I just walked downstairs to get my voucher. I was directed to passport control, but I wasn't sure if I had to go through, so I walked to the two counters which were still manned but completely free of passengers, and asked, "Do I have to go through you?" And he replies, "Yes, otherwise we wouldn't still be here.". How rude. Did I ask to stay here 4 hours longer than scheduled?

Anyway, after getting my hotel voucher, I walked back out to the terminal and looked for a toilet because I really desperately needed it. After relieving myself, I looked for the shuttle bus stop to check the timetable, if they still leave at 2.30am. It was 11 degrees and raining outside, and I was only wearing a t-shirt, because I'd left all my jackets in Rotterdam. So unfortunate. So I braved the cold and walked in the rain to the bus stop, where there were about 15 people waiting as well. I found out that the shuttle only comes when called, and up to 2am, so no luck there for Schrobbenmaster. We decided that I should just follow everyone to to the hotel and check in, and he'd find a bus or a taxi to go there when he got to the airport.

After all that drama, I finally was able to rest in my hotel room at 2am (after having a quick bite at the cafe and chatting to other stranded passengers), take a nice warm shower and change into a dry t-shirt that came in the care pack they gave to all the left passengers.

Schrobbenmaster finally arrived at 2.30am, having had some luck with buses and timing. It was so nice to see him again, some comfort in a time of distress.

I set the alarm for 8am and tried to sleep as soon as possible because I was already tired and there wasn't much time to rest.

At 7.30am, I got a call to the room, and I thought it was a wake-up call, so I picked it up and guess what I heard......

"Good morning... your flight has been delayed. You're now leaving at 9pm tonight, so you have to be at the airport at 6pm later."

"Wh... what?" Bear in mind I only JUST woke up and was hearing such important news. "There's no flight at 12pm? And I'm leaving at 9pm?"


"So do I stay in the hotel room?"

"Yes you can stay in the hotel until 6pm."


At least I could sleep again.

I found out later that some passengers had managed to fit onto the noon flight with MAS. So I was, in fact, doubly rejected by the machine to leave NL.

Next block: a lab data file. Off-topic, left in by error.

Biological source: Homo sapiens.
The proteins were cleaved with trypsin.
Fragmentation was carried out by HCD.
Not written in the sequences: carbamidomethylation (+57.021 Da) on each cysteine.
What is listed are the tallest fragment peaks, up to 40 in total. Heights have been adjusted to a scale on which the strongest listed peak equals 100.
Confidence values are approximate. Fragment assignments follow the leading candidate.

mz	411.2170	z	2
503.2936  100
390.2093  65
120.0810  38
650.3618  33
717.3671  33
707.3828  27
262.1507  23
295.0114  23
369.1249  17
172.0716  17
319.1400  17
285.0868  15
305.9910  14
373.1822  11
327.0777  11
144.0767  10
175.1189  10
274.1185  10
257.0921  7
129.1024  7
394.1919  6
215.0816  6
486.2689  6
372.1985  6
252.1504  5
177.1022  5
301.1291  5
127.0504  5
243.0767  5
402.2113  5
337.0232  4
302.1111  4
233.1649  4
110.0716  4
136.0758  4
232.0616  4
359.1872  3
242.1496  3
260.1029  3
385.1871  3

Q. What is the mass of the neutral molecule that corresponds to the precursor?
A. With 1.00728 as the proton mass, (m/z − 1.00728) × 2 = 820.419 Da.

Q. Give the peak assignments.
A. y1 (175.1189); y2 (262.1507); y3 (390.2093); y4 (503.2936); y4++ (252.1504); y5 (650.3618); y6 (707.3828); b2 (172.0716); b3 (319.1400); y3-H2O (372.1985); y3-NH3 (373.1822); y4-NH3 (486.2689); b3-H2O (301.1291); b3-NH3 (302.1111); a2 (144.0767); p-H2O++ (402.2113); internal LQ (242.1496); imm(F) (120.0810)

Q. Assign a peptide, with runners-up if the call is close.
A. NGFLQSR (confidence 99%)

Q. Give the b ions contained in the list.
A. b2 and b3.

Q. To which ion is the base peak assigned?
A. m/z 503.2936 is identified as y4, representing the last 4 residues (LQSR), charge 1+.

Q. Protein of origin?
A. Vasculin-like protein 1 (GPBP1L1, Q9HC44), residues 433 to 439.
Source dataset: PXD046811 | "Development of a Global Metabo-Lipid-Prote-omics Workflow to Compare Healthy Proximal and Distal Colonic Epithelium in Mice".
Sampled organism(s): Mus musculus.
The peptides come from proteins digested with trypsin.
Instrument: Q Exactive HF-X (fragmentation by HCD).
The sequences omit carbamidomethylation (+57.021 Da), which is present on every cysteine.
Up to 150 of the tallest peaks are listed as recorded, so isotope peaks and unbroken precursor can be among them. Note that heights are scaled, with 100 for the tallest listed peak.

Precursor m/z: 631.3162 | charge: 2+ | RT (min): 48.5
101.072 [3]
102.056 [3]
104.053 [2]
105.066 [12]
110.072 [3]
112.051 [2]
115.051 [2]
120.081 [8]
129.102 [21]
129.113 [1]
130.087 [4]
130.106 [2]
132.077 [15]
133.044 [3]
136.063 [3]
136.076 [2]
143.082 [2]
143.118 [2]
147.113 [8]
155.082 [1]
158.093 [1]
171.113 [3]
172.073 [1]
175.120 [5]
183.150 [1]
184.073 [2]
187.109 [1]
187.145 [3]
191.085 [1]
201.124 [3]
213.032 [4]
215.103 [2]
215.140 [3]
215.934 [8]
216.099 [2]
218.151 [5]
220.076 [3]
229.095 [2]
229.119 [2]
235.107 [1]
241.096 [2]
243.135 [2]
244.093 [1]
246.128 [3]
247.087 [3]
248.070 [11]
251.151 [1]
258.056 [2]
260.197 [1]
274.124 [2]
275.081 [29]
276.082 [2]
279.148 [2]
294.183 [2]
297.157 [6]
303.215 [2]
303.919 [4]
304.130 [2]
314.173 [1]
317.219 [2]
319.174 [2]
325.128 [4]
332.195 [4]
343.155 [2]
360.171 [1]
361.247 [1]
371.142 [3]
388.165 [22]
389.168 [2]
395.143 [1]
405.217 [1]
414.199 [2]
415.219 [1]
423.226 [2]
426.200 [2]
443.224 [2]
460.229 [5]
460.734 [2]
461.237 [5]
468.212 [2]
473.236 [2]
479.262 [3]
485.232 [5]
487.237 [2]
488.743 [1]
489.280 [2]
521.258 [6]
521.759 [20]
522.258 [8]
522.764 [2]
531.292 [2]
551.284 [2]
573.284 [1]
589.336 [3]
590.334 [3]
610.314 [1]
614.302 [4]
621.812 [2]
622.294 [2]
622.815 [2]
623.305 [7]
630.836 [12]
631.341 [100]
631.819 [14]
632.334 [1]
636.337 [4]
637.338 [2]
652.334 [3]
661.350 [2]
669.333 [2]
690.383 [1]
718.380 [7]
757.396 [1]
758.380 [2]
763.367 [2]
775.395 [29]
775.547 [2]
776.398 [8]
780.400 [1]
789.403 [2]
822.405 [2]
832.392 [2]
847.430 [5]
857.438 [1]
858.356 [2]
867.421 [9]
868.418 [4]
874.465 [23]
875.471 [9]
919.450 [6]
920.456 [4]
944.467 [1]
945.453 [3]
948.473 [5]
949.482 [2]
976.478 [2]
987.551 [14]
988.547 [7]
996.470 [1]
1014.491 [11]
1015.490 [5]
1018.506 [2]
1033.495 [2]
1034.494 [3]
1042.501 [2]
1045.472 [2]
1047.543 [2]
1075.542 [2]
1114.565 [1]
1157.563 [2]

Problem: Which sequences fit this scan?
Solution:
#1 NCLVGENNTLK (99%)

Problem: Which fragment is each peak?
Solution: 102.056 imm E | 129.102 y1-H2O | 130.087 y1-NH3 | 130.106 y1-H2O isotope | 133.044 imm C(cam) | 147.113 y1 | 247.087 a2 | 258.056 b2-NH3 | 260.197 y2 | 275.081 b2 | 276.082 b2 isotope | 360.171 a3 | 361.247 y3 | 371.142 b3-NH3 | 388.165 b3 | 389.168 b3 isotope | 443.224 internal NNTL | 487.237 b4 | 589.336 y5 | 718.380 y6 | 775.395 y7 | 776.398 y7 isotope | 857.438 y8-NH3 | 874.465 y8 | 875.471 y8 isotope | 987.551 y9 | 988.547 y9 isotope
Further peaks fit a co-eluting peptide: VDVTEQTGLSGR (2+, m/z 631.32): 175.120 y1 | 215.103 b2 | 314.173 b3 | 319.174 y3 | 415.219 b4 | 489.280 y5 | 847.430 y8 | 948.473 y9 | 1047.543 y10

Sigh, long story short, I stayed in the hotel all day. Schrobbenmaster went to work for a short while, but left early because he had gotten sick and was throwing up. So he came back to the room and slept all afternoon. I had nothing else to do but sleep, so I slept as well.

Finally, it was time to leave, and the whole farewell scene repeated 24 hours later. Except that this time, Schrobbenmaster was pale and sickly, and I was eating fries because the hotel had grossly lousy food and I was in need of some hot food.

This time, the KLM flight I was on left on time and everything was spit spot perfect. Except that I'd lost my aisle seat that I booked for the original flight, and now had to sit in between a French dude and a Dutch dude who almost got into a fight with the flight attendant for wanting to use the loo when the seat belt sign was on.

Oh, I forgot to mention that I checked at Schiphol if my Samsonite was on the flight with me, or if it had gone to KL on the original flight. Everyone was saying "Oh, they'll offload your luggage and it'll be on the same flight as you". But never believe their crap. In fact, the check-in woman was really resistant to checking my luggage's location and wanted to do things all her way first. Finally, she had to admit that my bag was, in fact, already in KL, and that I should just go straight to the office to pick it up.

What a relief! At least they hadn't lost it. And it meant that I wouldn't have to wait at the carousel, where my luggage always ends up being one of the last few loaded onto the belt.

Tired fingers now. That's basically my whole adventure, trying to leave The Netherlands. It was frustrating and worrying, but at least I could spend one more day with Schrobbenmaster (even if it was in a strange place, and he was sick).